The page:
“Here is to the crazy ones, the misfits, the rebels, the troublemakers, the round pegs in the square holes, the ones who see things differently. They are not fond of rules, and they have no respect for the status quo. You can quote them, disagree with them, glorify or vilify them, but the only thing you cannot do is ignore them. Because they change things, they push the human race forward. And while some may see them as the crazy ones, we see genius, because the people who are crazy enough to think they can change the world, are the ones who do. ” –Apple Think Different Commercial
I didn’t know the commercial before I read the book. After reading the chapters on Steve Jobs’s return at Apple in late 1990s, I spent a Saturday morning watching various versions of the commercials and related videos on the web, and just started crying. Through these videos, I saw the rebellious nature, the defiance to the status quo, and most of all, the courage to act upon the will. I kept thinking what the provost of Stanford said when he introduced Steve Jobs in the 2005 commencement speech: “creativity and innovation starts by thinking differently”. To me, iPad exemplifies this way of thinking. One may say iPod and iPhone have clear predecessors: various mp3 players and blackberry smartphones, respectively. But for iPad, why would anyone need an enlarged iPod touch or a compact laptop? Having bought one myself two weeks ago, I start to appreciate its convenience and respect the vision behind its creation.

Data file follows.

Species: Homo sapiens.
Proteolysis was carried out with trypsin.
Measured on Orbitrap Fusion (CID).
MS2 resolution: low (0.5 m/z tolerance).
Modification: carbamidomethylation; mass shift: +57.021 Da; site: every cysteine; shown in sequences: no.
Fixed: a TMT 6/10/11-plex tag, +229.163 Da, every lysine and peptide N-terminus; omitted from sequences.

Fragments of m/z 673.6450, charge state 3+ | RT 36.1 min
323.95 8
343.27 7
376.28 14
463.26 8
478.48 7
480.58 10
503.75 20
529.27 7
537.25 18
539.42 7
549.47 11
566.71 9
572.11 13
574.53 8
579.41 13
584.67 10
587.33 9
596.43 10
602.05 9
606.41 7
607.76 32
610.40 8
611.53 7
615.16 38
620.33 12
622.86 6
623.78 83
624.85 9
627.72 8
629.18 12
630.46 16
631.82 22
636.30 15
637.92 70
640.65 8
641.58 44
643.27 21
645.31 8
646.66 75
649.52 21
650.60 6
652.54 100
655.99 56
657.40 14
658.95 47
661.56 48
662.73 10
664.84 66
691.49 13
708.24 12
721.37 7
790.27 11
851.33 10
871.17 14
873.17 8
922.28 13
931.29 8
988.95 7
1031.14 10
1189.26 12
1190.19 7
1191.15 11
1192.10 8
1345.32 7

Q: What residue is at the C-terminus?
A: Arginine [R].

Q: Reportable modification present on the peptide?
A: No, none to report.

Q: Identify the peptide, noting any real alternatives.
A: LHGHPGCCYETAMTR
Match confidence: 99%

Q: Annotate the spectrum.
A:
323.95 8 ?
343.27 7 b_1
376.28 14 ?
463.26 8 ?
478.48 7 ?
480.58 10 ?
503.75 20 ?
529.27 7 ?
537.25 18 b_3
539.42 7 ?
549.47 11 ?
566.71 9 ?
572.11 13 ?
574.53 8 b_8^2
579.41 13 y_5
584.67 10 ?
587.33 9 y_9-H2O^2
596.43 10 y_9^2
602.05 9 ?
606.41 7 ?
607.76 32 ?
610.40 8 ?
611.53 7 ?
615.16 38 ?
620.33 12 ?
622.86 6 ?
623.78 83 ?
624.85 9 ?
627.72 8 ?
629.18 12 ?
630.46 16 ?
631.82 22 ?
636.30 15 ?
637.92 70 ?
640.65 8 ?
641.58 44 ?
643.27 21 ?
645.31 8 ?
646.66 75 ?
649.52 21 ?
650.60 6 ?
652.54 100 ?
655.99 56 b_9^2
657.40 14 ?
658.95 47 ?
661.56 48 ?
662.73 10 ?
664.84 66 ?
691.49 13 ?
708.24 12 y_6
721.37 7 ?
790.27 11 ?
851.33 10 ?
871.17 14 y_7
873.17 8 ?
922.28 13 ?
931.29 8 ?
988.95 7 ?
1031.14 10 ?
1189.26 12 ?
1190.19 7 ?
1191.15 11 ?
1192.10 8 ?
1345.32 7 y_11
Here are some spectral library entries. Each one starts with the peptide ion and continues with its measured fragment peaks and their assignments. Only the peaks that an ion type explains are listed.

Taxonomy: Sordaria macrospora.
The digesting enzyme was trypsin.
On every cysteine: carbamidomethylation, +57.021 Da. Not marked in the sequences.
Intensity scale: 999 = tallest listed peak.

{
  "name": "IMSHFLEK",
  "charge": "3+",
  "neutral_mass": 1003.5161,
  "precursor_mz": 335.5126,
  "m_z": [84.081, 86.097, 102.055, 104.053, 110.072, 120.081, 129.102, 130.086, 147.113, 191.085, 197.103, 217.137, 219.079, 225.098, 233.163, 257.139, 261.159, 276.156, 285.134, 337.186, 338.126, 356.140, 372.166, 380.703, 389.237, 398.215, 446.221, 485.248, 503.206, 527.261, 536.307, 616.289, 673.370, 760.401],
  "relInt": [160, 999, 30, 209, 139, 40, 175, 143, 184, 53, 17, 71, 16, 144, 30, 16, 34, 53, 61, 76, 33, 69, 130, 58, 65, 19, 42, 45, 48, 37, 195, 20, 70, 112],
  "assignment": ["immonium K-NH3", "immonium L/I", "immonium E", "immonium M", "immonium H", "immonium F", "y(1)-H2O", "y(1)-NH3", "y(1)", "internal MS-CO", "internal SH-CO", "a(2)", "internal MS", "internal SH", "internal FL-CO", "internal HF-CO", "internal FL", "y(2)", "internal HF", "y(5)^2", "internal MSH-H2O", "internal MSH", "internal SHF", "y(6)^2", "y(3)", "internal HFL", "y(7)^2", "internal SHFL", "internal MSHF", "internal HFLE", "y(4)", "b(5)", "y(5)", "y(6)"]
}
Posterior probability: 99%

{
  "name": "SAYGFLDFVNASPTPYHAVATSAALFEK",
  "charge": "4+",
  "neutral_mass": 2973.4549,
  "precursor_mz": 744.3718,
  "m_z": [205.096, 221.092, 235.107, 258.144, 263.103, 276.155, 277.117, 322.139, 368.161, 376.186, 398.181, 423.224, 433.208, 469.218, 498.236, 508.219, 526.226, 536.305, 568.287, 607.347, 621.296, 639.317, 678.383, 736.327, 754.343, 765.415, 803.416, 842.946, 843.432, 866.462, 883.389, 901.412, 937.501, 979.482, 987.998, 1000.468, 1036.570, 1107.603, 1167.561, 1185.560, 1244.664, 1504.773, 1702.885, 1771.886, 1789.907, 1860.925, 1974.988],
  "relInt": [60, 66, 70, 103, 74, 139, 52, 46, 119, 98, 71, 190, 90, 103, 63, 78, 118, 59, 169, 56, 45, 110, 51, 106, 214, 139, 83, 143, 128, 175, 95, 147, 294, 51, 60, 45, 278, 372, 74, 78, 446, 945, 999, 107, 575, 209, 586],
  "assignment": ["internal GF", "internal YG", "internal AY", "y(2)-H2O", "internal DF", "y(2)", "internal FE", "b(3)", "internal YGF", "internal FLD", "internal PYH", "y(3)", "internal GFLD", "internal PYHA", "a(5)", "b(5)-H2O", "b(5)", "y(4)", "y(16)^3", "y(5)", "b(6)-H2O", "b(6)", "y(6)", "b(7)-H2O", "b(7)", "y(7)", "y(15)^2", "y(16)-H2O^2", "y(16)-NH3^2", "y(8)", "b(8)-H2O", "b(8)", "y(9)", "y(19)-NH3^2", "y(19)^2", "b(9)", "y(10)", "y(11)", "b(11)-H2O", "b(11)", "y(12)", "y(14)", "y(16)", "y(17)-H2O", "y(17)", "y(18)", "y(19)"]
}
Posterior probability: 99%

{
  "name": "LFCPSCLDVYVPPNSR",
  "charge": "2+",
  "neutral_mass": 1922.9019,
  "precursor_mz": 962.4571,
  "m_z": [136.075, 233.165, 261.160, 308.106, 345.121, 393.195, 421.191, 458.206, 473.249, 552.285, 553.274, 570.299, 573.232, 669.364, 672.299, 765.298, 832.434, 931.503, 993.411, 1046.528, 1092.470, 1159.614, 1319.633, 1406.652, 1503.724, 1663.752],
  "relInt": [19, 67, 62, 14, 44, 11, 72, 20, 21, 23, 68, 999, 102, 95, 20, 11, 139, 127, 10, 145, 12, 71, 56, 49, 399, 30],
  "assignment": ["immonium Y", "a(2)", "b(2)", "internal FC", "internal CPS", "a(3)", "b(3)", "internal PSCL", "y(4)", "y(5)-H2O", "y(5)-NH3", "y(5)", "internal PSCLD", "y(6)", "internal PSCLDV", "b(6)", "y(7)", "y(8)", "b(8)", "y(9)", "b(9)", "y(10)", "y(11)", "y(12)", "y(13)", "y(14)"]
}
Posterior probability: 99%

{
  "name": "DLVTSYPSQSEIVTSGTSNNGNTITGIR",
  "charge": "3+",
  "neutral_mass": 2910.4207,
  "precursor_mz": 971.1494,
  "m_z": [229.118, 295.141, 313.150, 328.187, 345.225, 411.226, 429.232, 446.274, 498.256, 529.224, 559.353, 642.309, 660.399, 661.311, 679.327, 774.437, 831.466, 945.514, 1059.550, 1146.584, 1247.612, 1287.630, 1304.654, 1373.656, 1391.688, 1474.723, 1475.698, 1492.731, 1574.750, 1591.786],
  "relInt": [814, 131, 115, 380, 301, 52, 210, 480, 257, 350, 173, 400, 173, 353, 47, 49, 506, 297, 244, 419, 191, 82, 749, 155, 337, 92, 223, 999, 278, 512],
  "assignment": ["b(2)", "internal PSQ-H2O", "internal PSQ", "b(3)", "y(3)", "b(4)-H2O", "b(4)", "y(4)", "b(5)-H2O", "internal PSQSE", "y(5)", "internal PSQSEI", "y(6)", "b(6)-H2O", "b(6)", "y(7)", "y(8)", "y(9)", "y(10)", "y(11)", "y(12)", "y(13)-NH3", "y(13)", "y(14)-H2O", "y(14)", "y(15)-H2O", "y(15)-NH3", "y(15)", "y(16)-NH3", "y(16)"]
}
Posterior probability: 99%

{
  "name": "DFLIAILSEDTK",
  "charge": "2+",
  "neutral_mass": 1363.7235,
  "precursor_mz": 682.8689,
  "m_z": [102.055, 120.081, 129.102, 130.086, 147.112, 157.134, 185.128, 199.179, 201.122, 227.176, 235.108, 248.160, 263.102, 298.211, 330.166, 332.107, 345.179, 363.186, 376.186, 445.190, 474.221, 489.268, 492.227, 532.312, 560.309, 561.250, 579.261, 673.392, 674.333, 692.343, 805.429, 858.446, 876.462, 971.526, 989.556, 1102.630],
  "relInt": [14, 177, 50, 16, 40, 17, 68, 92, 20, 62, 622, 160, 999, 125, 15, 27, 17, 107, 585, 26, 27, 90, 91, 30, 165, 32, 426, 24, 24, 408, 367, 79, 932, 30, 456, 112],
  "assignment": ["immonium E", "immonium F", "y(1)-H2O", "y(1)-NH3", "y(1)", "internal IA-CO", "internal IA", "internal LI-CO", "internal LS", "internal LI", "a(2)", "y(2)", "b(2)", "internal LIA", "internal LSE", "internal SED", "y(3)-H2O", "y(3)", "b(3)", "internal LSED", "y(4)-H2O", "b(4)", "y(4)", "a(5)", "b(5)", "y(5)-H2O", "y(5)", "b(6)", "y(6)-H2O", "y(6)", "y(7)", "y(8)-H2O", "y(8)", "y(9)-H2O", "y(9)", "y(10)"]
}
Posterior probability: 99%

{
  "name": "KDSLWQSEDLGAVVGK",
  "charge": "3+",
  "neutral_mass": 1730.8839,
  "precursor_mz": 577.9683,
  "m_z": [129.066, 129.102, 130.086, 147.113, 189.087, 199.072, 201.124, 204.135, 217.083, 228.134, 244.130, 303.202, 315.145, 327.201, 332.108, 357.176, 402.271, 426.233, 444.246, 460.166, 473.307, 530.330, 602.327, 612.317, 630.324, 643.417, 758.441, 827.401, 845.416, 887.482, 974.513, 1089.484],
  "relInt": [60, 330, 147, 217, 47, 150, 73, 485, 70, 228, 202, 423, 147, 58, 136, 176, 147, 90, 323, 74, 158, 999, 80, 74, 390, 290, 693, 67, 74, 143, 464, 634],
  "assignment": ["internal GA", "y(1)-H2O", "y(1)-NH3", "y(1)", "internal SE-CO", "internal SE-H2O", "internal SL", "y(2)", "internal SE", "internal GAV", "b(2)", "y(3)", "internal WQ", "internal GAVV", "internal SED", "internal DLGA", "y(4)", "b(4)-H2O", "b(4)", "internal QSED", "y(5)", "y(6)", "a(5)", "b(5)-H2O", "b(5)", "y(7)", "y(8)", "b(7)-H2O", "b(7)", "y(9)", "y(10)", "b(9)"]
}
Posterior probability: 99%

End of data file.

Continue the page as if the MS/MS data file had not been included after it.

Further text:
On the effect of habitual thinking, Jobs said when he was thirty: “Your thoughts construct patterns like scaffolding in your mind. You are really etching chemical patterns. In most cases, people get stuck in those patterns, just like grooves in a record, and they never get out of them….If you really want to live your life in a creative way, as an artist, you have to not look back too much. You have to be willing to take whatever you’ve done and whoever you were and throw them away. ” Bob Dylan, Jobs’s music hero, put it more bluntly “if you are not busy being born, you are busy dying.” It’s inspiring and instructive to see the most creative and productive period of Jobs’s life is after he turned thirty.